Stability And Reliability

Windows NT 4's reputation for instability and "blue screens of death" is often justified. Although it's too early to definitively state that Windows 2000 Server is more reliable, we did not experience a single server crash or hang with RC3 or the RTM build in six weeks of continuous operation on multiple servers.

The Compaq Presario PCs, which ran Windows 2000 Professional, were significantly more stable than they were with Windows 98 and Windows 98 Second Edition. Every so often, badly behaved operations, or running in a low-memory condition (such as running all Microsoft Office applications, then launching Adobe Photoshop), would corrupt the Desktop, but logging out of the user account and logging back in nearly always solved the problem. There were only a few occasions when we decided that a preemptive reboot would be helpful, and those after days of continuous operation. We had experienced many UI "freezes" with RC2, which we did not experience with the RTM build.

One reason why Windows 9x and NT are so unstable is that applications can overwrite key system files by "upgrading" a key DLL with what's actually an older version. Windows 2000 protects itself in a passive-aggressive way by allowing the overwrite, then replacing the original file. This feature protects the operating system, but might wreak havoc on third-party providers wishing to replace Windows DLLs with their own enhanced versions. That's not the only reason why Windows 2000 seems more stable; more effort appears to have been made to protect the kernel memory from overwrites or leaks.

Microsoft also claims to have improved the service-pack loading process, eliminating the need to reinstall a service pack after making modifications to the OS configuration. Of course, it's too early to test that feature.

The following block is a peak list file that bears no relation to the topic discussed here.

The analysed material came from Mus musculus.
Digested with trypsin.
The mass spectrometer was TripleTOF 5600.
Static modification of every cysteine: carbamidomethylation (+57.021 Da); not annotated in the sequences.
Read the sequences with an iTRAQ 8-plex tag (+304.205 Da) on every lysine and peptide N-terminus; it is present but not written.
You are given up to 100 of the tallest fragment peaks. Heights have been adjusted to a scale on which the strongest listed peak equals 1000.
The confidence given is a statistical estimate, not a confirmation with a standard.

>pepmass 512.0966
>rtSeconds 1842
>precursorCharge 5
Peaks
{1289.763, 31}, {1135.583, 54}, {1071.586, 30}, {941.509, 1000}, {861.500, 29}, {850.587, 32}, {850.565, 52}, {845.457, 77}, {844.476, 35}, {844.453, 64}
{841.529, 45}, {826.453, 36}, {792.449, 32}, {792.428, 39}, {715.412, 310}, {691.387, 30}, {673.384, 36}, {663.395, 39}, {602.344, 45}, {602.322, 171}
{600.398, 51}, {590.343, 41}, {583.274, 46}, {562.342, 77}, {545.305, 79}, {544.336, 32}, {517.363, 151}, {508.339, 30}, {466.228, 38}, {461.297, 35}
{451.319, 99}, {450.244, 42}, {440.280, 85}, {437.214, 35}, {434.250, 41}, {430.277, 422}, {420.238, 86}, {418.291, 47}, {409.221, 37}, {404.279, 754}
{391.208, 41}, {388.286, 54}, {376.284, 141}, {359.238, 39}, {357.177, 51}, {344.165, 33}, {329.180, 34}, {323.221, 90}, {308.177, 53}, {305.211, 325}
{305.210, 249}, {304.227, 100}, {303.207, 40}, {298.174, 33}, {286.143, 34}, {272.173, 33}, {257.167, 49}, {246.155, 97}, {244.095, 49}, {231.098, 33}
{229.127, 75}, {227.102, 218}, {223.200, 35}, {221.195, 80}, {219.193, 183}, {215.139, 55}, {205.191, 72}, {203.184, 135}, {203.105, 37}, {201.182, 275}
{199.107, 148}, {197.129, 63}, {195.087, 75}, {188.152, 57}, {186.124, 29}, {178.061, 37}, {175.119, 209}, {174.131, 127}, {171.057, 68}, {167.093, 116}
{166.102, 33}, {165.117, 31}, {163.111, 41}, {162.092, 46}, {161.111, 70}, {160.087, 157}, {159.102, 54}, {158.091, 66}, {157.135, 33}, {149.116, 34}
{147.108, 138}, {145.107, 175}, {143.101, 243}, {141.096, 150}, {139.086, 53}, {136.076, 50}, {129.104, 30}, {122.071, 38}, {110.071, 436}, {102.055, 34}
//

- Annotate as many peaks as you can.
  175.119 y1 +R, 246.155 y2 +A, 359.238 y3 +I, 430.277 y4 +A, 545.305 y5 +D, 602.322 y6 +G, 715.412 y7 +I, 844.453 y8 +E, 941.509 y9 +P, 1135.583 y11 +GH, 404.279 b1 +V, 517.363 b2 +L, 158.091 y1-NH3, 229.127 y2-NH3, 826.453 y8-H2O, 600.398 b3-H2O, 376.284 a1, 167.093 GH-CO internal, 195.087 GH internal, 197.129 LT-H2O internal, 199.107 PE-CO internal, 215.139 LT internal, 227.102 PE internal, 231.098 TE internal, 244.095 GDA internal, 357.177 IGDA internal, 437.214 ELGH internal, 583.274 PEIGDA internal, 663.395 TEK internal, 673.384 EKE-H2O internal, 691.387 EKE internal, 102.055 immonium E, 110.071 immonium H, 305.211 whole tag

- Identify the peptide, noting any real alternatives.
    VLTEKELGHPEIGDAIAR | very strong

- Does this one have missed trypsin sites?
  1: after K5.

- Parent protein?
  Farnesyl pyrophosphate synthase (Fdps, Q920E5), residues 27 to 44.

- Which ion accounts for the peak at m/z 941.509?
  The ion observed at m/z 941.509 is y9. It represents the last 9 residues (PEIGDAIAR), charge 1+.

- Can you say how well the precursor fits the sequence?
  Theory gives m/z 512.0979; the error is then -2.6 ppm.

A Worthy Upgrade, But Move Carefully

There are several additional features of Windows 2000 that we did not test for this review. One is the inclusion of Terminal Services within the core Windows 2000 Server package. Also, as we did not have any applications written specifically for them, we could not test new under-the-hood programmers' interfaces, such as the new TAPI 3 telephony API, message queuing, enhanced Common Object Model and so on.

Our overall impression of Windows 2000 is very favorable, and thus, we're issuing it an InternetWeek Approved rating. Microsoft has addressed many longstanding weaknesses of the Windows NT 4 product family. Any Windows NT shop should consider Windows 2000 to be a recommended upgrade. It may be worthwhile to wait until all of your vendors have certified their applications and utilities as compliant with Windows 2000 before making the move. And even then, take your time.

What about Windows 2000 for the non-Windows NT shop? Microsoft's operating system is bigger than ever, and features like Active Directory make it harder to fully exploit the OS in a truly heterogeneous world. Systems administrators who value Linux, Unix, NetWare or OS/2 for their streamlined efficiency will find little gain from moving to a Windows platform.

Alan Zeichick is principal analyst with Camden Associates and a contributing editor to InternetWeek. He can be reached at